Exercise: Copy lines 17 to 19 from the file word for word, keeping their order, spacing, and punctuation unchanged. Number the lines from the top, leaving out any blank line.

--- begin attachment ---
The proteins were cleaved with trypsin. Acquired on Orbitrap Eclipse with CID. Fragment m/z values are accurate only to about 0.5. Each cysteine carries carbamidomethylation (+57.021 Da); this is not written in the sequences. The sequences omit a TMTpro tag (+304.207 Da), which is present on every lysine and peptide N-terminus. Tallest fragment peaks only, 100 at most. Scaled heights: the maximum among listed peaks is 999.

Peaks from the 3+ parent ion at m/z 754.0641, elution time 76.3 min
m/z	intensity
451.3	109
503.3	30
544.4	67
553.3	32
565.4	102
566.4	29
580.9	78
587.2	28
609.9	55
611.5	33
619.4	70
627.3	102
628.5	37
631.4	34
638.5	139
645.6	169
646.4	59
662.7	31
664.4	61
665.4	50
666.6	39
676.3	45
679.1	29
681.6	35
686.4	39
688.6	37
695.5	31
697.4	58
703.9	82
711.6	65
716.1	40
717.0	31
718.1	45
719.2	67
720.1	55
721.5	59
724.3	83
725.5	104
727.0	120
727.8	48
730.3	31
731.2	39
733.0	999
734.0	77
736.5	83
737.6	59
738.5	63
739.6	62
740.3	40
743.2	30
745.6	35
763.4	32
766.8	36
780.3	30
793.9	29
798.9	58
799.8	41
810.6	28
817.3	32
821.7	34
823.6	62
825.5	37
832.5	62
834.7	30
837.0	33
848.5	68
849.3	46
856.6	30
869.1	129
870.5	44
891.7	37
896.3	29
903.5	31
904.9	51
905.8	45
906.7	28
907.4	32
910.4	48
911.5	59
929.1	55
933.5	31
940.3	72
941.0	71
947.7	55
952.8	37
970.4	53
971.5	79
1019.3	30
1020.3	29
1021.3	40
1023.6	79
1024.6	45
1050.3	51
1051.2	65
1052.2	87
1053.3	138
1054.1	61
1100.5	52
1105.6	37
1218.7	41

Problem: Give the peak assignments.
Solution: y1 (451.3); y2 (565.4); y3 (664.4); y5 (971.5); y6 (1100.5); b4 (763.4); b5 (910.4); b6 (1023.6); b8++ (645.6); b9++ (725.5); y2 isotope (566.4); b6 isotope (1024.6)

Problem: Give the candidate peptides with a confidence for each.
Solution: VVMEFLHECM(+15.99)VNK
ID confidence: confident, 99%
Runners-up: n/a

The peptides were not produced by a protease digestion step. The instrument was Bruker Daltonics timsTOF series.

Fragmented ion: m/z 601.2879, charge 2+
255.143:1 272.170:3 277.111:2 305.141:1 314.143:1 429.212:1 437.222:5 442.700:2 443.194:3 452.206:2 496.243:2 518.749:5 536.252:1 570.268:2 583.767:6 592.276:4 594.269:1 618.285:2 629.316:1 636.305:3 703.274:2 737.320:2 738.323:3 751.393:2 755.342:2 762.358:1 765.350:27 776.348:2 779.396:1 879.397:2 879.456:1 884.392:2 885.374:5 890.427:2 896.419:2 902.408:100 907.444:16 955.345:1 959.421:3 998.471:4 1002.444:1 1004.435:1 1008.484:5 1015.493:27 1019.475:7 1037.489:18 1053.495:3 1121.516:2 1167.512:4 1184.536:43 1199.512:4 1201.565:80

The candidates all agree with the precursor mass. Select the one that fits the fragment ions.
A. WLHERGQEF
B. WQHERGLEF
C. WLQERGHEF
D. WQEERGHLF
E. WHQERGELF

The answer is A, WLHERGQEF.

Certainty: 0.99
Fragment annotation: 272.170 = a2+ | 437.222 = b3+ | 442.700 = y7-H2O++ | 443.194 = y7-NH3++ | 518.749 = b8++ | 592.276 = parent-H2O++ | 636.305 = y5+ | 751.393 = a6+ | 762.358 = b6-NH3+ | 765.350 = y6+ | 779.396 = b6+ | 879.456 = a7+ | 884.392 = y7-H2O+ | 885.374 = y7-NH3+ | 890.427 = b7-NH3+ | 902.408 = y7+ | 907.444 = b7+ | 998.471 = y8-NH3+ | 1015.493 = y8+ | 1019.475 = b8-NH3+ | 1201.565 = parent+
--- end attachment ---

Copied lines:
631.4	34
638.5	139
645.6	169